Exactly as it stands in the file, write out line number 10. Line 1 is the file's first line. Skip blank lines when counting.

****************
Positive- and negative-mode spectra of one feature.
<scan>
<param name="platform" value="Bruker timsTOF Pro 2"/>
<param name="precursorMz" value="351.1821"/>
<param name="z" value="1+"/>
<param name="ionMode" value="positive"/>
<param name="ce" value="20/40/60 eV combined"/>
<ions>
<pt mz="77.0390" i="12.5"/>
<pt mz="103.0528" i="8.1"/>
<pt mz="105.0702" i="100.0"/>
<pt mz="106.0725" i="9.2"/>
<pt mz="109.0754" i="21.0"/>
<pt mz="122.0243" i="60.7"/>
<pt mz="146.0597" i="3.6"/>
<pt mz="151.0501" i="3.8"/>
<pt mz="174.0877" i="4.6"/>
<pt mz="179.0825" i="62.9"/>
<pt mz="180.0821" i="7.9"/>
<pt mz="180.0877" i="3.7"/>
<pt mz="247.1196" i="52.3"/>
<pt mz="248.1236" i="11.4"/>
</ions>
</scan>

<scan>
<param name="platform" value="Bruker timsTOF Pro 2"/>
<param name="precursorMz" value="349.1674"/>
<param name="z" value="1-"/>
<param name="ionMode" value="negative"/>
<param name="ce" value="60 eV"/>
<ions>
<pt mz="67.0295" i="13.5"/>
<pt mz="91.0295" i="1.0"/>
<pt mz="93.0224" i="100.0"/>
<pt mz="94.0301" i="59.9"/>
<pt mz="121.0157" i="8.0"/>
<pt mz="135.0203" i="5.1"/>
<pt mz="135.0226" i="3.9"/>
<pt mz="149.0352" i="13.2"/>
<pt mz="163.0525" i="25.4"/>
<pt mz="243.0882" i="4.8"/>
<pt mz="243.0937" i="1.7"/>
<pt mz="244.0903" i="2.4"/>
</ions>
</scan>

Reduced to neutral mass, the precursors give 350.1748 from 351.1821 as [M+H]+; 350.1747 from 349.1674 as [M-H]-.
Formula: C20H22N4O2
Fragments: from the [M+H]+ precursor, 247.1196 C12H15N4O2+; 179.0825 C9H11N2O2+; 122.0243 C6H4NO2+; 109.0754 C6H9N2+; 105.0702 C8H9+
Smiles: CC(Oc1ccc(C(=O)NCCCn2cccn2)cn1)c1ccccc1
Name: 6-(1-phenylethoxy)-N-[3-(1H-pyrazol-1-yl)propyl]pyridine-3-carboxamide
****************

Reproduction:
<pt mz="103.0528" i="8.1"/>